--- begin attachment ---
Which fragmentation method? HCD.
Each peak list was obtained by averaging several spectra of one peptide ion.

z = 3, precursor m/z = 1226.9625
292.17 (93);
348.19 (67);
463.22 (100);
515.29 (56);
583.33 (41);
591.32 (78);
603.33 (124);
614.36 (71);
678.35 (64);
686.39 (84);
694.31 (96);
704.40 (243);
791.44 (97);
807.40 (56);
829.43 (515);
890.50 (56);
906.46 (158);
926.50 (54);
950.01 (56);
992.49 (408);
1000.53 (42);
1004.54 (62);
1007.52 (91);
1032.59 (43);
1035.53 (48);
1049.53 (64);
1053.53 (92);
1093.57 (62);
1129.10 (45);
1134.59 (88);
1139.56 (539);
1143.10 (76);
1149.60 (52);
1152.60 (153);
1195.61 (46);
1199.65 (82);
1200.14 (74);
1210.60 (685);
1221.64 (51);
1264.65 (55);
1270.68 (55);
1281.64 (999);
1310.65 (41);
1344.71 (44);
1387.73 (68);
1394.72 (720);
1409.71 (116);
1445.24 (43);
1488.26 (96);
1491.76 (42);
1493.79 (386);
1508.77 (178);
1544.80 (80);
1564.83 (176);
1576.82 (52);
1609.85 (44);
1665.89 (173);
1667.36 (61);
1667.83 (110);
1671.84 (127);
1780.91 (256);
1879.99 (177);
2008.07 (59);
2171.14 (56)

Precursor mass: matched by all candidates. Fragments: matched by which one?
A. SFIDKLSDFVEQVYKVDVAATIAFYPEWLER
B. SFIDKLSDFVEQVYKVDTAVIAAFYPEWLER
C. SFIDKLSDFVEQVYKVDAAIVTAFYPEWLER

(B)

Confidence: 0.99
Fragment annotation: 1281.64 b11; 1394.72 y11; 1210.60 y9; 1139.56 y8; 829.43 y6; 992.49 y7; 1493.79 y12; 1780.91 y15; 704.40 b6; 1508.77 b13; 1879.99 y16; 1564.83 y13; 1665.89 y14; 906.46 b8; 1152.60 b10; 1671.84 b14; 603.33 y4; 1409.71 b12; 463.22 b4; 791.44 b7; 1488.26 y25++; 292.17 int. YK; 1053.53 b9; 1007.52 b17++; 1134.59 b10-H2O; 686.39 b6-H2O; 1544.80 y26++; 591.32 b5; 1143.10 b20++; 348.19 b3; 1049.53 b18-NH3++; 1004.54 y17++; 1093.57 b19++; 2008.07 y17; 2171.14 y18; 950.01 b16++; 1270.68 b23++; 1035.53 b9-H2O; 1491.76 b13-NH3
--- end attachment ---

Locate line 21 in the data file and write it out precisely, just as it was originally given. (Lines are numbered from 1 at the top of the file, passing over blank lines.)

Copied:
926.50 (54);